3-D Solar Cells Boost Efficiency, Reduce Size

A type of 3-D solar cell that captures nearly all of the light that strikes it could boost the efficiency of photovoltaic (PV) systems while reducing their size, weight and mechanical complexity. The new 3-D solar cells capture photons from sunlight using an array of miniature “tower” structures that resemble high-rise buildings in a city street grid.

06/01/2007


A type of 3-D solar cell that captures nearly all of the light that strikes it could boost the efficiency of photovoltaic (PV) systems while reducing their size, weight and mechanical complexity.

The new 3-D solar cells capture photons from sunlight using an array of miniature “tower” structures that resemble high-rise buildings in a city street grid. The cells could find near-term applications for powering spacecraft, and by enabling efficiency improvements in photovoltaic coating materials, could also change the way solar cells are designed for a broad range of applications.

“Our goal is to harvest every last photon that is available to our cells,” said Jud Ready, a senior research engineer in the Electro-Optical Systems Laboratory at the Georgia Tech Research Institute (GTRI). “By capturing more of the light in our 3-D structures, we can use much smaller photovoltaic arrays. On a satellite or other spacecraft, that would mean less weight and less space taken up with the PV system.”

The GTRI photovoltaic cells trap light between their tower structures, which are about 100 microns tall, 40 microns by 40 microns square, 10 microns apart—and built from arrays containing millions of vertically-aligned carbon nanotubes. Conventional flat solar cells reflect a significant portion of the light that strikes them, reducing the amount of energy they absorb.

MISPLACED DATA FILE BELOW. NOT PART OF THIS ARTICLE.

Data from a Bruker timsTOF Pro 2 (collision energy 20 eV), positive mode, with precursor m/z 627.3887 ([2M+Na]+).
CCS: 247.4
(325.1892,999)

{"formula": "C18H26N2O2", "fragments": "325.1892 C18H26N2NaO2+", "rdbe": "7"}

Because the tower structures can trap and absorb light received from many different angles, the new cells remain efficient even when the sun is not directly overhead.

“The efficiency of our cells increases as the sunlight goes away from perpendicular, so we may not need mechanical arrays to rotate our cells,” Ready noted.

Intellectual Property Partners of Atlanta holds the rights to the 3-D solar cell design and is seeking partners to commercialize the technology.

Another commercialization path is being followed by an Ohio company, NewCyte, which is partnering with GTRI to use the 3-D approach for terrestrial solar cells. The Air Force Office of Scientific Research has awarded the company a Small Business Technology Transfer (STTR) grant to develop the technology.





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